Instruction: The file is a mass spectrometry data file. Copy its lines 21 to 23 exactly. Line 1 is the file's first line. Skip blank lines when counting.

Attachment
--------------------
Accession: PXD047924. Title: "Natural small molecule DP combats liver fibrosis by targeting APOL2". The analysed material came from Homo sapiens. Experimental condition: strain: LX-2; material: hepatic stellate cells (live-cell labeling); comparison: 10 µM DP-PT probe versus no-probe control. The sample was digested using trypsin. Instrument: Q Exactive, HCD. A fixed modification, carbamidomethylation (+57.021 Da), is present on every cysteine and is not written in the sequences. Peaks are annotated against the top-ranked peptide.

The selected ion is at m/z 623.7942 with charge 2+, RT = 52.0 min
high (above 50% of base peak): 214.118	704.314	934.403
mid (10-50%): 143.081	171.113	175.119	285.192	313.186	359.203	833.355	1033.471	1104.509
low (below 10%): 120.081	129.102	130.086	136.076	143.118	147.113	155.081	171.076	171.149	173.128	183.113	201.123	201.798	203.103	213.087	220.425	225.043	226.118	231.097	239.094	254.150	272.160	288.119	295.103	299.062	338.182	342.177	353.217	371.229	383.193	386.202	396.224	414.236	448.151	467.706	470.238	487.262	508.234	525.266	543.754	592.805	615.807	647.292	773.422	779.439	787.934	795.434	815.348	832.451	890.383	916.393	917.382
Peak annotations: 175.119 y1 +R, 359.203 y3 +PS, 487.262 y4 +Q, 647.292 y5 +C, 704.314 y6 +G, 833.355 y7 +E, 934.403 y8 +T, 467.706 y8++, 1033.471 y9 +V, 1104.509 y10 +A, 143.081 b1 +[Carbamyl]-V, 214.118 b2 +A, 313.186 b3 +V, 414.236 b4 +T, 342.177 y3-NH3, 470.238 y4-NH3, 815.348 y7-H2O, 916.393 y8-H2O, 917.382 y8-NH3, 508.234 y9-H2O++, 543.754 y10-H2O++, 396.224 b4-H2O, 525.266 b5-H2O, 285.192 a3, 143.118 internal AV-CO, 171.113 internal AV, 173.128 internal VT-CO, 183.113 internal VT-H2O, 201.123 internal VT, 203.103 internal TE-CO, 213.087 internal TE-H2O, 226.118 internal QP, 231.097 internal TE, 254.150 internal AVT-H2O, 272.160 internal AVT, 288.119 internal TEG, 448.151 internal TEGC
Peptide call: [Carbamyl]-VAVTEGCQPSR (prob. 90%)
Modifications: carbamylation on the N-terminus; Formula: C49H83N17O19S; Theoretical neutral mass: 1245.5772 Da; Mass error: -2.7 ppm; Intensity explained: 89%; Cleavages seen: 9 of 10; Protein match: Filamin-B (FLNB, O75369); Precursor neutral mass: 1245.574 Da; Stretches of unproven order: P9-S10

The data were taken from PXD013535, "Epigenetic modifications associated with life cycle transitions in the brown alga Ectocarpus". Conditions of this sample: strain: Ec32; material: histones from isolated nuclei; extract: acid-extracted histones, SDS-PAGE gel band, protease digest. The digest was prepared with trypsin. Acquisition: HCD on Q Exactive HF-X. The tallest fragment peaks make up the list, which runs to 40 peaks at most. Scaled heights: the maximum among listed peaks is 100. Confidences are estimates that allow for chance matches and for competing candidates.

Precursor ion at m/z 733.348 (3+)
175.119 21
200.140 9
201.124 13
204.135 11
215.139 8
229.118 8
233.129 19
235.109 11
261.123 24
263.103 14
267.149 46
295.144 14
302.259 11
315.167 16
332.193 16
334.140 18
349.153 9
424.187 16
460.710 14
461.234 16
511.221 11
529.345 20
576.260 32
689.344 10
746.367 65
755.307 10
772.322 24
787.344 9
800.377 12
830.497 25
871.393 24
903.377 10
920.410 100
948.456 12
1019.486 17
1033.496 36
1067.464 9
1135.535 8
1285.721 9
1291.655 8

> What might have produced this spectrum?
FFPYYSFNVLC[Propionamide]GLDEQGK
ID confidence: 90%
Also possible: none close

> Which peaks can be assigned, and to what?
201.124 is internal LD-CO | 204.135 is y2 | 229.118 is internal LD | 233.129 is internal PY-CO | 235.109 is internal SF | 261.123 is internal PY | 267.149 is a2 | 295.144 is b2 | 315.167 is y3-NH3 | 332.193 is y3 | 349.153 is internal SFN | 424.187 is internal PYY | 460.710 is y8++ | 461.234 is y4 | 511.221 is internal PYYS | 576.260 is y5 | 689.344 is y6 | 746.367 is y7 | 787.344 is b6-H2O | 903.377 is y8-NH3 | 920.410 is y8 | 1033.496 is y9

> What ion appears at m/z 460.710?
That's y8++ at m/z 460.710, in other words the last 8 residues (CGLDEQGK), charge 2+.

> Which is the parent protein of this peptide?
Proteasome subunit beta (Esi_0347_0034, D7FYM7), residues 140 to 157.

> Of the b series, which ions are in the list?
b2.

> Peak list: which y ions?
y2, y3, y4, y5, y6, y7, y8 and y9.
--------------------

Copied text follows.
267.149 46
295.144 14
302.259 11